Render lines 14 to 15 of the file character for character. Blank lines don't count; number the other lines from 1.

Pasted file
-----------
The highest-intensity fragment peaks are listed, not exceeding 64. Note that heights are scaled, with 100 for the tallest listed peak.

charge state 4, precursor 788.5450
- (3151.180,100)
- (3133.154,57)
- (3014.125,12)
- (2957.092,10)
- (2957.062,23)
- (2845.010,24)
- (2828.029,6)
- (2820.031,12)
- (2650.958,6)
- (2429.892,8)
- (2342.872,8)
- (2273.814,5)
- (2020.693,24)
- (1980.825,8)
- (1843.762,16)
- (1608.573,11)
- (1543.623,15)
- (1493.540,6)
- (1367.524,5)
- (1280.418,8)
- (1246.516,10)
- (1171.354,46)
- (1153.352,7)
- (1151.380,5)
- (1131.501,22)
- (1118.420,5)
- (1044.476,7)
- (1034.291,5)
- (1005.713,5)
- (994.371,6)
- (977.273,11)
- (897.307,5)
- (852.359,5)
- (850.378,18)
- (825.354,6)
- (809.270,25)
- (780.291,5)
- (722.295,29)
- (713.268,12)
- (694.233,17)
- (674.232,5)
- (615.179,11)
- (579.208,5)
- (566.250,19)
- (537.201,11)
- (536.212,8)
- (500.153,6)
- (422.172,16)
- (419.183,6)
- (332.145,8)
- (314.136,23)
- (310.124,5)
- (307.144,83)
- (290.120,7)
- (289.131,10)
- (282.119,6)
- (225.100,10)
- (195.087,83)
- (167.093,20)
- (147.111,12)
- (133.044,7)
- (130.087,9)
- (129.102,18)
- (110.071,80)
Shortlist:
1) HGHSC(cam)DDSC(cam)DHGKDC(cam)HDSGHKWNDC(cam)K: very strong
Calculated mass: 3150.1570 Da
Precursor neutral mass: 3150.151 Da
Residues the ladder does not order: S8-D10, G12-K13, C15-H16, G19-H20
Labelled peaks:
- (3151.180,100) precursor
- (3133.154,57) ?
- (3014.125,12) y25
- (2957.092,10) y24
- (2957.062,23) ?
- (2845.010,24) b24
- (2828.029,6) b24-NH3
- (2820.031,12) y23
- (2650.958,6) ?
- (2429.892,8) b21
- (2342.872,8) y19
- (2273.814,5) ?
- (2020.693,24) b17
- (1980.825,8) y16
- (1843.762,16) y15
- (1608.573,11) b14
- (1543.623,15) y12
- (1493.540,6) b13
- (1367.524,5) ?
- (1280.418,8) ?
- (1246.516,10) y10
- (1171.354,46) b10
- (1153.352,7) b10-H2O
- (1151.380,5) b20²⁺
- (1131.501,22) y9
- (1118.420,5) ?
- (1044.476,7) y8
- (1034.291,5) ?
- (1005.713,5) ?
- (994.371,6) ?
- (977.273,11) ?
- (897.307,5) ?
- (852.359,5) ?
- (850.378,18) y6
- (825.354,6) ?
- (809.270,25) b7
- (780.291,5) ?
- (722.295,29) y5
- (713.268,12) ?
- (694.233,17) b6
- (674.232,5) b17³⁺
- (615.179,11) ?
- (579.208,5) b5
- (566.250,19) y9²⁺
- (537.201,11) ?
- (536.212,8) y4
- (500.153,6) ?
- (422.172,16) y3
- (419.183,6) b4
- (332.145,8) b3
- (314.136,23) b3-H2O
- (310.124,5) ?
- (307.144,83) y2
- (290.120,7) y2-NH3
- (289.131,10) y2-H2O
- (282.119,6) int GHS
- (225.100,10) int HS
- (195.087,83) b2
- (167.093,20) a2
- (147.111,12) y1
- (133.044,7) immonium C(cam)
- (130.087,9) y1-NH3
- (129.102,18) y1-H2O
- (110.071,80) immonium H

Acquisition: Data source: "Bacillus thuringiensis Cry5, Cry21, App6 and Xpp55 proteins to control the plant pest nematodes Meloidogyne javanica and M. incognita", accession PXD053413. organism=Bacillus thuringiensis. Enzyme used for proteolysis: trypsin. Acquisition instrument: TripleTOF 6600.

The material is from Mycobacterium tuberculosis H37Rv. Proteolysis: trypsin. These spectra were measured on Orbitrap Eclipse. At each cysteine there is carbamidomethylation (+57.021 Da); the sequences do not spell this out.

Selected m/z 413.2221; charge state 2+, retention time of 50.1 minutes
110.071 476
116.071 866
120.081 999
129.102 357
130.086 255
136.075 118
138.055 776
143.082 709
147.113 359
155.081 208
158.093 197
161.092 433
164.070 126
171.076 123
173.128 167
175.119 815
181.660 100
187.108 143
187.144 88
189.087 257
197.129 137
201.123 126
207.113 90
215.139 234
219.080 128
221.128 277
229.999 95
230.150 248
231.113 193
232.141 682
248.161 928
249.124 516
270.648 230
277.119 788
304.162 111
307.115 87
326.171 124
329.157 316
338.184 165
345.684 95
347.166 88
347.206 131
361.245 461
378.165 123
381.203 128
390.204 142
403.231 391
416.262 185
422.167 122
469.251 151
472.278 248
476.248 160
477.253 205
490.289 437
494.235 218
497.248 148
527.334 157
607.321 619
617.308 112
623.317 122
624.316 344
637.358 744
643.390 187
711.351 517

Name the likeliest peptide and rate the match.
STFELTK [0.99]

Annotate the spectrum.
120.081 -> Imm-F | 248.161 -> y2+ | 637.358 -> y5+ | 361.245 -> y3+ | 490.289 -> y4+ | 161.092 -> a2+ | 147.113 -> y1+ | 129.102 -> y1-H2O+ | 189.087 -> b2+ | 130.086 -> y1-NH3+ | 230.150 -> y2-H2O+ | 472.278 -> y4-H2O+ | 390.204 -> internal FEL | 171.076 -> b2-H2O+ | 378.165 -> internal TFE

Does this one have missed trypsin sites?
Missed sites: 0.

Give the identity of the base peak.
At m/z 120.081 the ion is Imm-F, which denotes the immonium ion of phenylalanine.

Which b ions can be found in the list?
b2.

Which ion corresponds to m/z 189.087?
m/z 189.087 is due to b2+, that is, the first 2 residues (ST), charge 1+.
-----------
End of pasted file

- (2273.814,5)
- (2020.693,24)